The new product is expected to benefit especially young people, who tend to move more frequently across borders, and the self-employed, who might not be covered by other pension schemes. 

According to a survey conducted in 16 countries by Insurance Europe, the organisation representing insurers in Brussels, 38 percent of Europeans do not save for retirement, with a proportion as high as 60 percent in Finland, 57 percent in Spain, 56 percent in France and 55 percent in Italy. 

The groups least likely to have a pension plan are women (42% versus 34% of men), unemployed people (67%), self-employed and part-time workers in the private sector (38%), divorced and singles (44% and 43% respectively), and 18-35 year olds (40%).

“As a complement to public pensions, PEPP caters for the needs of today’s younger generation and allows people to better plan and make provisions for the future,” EU Commissioner for Financial Services Mairead McGuinness said on March 22nd, when new EU rules came into effect. 

The scheme will also allow savers to sign up to a personal pension plan offered by a provider based in another EU country.

Who can sign up?

Under the EU regulation, anyone can sign up to a pan-European personal pension, regardless of their nationality or employment status. 

The scheme is open to people who are employed part-time or full-time, self-employed, in any form of “modern employment”, unemployed or in education.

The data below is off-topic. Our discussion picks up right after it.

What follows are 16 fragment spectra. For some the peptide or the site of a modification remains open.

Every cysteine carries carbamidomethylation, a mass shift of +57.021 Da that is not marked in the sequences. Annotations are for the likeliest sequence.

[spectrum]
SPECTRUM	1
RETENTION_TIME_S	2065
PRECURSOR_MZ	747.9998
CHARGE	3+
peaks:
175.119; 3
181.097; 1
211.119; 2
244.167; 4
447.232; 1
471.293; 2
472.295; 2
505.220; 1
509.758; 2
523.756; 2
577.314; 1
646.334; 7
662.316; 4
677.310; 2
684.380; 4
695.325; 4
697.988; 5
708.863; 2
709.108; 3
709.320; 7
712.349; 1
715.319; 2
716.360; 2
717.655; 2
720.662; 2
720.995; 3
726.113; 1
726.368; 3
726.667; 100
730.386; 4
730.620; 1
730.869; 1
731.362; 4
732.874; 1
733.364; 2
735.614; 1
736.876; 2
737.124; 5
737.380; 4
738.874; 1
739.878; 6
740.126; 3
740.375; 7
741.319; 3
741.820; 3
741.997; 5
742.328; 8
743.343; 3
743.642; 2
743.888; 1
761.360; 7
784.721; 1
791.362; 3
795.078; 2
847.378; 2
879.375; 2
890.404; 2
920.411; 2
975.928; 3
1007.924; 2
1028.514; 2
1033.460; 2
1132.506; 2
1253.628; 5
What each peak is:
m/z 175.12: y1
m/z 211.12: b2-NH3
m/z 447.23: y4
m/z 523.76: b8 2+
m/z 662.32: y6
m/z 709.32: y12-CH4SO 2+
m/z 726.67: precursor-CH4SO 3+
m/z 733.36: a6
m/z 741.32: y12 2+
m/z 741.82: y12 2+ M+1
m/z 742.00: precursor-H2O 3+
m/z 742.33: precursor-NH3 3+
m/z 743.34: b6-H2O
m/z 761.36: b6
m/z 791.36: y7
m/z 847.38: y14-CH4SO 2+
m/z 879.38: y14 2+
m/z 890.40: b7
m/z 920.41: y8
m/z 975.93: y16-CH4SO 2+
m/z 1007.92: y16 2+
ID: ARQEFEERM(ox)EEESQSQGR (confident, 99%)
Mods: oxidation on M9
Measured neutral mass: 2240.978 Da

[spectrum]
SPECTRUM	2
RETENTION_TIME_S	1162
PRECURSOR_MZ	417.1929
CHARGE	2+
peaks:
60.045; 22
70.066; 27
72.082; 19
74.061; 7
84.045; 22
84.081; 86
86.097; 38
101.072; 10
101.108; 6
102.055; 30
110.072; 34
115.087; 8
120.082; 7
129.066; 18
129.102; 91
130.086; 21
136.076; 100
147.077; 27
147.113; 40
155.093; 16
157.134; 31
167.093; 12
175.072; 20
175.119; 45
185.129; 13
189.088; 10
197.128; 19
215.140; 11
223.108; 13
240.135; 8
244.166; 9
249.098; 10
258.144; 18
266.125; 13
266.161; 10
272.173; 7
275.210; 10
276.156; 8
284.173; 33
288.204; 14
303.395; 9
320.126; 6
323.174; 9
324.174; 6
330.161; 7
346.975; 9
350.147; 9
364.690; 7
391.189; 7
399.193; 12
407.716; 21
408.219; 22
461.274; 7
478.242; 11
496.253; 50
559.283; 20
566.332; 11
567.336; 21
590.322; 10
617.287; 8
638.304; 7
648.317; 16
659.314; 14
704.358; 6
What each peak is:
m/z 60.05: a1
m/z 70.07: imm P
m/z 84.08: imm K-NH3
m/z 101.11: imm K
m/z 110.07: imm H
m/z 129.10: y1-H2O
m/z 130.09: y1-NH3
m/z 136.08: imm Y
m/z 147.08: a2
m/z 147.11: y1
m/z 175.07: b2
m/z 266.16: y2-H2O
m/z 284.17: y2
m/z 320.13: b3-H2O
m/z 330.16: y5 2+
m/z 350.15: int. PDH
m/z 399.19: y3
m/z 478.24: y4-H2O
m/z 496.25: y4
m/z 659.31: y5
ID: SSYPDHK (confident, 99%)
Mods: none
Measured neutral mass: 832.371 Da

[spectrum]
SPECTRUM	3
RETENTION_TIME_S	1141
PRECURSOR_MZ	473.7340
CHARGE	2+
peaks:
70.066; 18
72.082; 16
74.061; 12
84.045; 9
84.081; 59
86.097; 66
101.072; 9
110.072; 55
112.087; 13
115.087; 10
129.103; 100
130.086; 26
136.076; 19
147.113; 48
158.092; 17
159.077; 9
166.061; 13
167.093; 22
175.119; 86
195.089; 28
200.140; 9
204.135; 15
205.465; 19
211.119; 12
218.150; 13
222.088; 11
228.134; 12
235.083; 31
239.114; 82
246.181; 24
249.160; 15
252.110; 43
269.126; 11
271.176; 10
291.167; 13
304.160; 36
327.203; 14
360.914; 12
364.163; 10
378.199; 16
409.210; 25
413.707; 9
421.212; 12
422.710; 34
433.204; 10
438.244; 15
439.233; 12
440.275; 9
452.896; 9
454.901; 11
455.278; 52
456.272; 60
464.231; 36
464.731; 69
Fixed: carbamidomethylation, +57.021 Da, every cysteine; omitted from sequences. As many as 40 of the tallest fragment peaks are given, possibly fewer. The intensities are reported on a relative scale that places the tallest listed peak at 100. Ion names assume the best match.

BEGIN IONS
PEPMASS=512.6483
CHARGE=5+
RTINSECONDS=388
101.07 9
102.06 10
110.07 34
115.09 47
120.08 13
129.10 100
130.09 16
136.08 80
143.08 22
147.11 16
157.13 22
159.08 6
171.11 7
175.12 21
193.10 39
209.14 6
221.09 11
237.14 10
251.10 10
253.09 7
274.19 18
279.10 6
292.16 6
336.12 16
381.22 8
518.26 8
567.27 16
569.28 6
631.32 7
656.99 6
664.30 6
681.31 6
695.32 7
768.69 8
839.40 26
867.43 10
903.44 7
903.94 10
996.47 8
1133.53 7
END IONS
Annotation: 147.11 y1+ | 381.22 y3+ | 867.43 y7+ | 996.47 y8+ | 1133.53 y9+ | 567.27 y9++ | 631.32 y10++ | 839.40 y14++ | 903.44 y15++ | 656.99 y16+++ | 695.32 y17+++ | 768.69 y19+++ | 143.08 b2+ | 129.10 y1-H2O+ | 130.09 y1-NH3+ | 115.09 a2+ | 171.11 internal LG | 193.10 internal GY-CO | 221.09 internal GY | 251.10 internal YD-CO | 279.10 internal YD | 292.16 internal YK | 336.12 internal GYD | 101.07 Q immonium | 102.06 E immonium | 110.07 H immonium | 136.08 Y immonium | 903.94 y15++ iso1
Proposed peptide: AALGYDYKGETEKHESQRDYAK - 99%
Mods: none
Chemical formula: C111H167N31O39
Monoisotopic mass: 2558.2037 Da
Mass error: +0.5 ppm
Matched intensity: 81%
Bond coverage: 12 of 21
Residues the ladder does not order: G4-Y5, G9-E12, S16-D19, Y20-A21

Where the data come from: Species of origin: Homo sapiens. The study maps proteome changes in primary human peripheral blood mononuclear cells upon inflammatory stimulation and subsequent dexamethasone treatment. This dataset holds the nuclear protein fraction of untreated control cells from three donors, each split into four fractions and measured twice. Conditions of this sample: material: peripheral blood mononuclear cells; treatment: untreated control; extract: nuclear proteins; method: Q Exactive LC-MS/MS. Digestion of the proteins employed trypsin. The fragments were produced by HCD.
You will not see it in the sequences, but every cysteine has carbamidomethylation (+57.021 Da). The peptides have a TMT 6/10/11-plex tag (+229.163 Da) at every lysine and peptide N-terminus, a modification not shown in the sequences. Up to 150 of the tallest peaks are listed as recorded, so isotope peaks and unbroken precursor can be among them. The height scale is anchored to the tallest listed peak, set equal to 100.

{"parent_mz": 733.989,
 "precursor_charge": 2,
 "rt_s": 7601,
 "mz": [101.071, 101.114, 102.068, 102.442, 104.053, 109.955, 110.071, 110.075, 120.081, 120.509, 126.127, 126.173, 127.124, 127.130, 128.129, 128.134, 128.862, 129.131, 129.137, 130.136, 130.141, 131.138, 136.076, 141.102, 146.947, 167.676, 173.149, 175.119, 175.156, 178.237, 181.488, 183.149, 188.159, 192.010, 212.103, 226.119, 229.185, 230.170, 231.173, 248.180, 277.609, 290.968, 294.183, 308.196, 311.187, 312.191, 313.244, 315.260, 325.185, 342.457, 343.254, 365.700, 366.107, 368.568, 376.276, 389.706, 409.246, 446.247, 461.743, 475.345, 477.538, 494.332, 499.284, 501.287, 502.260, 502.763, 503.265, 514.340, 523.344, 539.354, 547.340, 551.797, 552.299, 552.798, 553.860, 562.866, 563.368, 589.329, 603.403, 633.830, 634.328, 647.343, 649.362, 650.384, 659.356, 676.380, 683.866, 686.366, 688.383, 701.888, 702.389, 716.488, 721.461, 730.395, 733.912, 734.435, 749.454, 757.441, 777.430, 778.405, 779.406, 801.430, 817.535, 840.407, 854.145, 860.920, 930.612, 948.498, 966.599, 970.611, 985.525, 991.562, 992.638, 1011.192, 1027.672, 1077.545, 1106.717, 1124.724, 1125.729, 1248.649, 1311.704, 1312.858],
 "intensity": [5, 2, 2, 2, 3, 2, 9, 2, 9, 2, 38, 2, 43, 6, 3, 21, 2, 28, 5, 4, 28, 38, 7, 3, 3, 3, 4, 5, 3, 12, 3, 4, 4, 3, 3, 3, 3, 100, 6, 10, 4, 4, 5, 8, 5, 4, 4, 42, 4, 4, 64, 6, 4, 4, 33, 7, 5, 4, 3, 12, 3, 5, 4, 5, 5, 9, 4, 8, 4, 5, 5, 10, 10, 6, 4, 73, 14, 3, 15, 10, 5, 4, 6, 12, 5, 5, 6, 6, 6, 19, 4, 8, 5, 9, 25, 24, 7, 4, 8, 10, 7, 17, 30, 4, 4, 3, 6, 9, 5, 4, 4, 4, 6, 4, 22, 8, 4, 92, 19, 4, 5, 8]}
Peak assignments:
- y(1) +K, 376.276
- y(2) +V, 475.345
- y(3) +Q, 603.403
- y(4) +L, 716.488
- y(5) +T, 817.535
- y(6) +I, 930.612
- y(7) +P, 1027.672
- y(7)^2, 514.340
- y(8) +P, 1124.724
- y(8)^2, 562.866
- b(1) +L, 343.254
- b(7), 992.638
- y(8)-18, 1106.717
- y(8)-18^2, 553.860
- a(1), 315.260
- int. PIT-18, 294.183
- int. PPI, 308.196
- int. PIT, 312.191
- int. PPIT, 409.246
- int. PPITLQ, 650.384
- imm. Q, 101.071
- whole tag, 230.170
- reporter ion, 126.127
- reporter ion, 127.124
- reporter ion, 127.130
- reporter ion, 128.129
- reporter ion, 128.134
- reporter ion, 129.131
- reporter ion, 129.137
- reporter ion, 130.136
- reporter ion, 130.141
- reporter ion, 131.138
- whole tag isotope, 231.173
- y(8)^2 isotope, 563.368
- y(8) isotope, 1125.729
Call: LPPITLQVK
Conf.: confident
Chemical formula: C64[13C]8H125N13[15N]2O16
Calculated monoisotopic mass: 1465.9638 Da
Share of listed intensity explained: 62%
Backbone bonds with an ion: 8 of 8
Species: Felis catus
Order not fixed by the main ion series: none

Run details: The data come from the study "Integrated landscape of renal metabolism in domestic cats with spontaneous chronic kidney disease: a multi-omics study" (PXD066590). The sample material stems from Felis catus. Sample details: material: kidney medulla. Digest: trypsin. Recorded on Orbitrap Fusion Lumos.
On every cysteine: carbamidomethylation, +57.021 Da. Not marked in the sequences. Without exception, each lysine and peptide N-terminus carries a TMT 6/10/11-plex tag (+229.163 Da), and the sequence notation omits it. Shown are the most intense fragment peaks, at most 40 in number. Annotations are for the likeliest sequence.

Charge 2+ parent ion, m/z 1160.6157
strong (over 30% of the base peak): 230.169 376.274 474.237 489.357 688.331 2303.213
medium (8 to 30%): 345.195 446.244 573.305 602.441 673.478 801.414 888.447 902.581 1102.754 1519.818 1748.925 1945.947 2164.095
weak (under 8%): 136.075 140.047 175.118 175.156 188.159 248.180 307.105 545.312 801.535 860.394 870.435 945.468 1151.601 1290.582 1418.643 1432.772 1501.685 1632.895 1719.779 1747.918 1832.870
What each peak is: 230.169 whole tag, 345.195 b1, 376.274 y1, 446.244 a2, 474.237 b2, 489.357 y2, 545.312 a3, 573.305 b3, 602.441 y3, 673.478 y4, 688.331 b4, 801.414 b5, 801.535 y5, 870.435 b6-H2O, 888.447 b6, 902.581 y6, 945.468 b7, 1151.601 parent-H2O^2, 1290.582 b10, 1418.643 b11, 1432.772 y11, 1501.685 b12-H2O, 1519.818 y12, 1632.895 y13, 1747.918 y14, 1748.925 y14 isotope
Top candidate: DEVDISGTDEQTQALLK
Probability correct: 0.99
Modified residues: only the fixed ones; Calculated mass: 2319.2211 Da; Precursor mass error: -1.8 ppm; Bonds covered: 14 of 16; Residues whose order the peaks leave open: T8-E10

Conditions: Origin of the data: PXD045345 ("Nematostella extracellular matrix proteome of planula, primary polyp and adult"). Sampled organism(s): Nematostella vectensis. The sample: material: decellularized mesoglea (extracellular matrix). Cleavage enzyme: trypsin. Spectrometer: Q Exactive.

The condition is that they are resident in a country of the European Union, Norway, Iceland or Liechtenstein (the European Economic Area). The PEPP will not be available outside these countries, for instance in Switzerland. 

How does it work?

PEPP providers can offer a maximum of six investment options, including a basic one that is low-risk and safeguards the amount invested. The basic PEPP is the default option. Its fees are capped at 1 percent of the accumulated capital per year.

People who move to another EU country can continue to contribute to the same PEPP. Whenever a consumer changes the country of residence, the provider will open a new sub-account for that country. If the provider cannot offer such option, savers have the right to switch provider free of charge.  

As pension products are taxed differently in each state, the applicable taxation will be that of the country of residence and possible tax incentives will only apply to the relevant sub-account. 

Savers who move residence outside the EU cannot continue saving on their PEPP, but they can resume contributions if they return. They would also need to ask advice about the consequences of the move on the way their savings are taxed. 

Pensions can then be paid out in a different location from where the product was purchased. 

Where to start?

Pan-European personal pension products can be offered by authorised banks, insurance companies, pension funds and wealth management firms. 

They are regulated products that can be sold to consumers only after being approved by supervisory authorities. 

As the legislation came into effect this week, only now eligible providers can submit the application for the authorisation of their products. National authorities have then three months to make a decision. So it will still take some time before PEPPs become available on the market. 

When this will happen, the products and their features will be listed in the public register of the European Insurance and Occupational Pensions Authority (EIOPA). 

For more information: 

This article is published in cooperation with Europe Street News, a news outlet about citizens’ rights in the EU and the UK.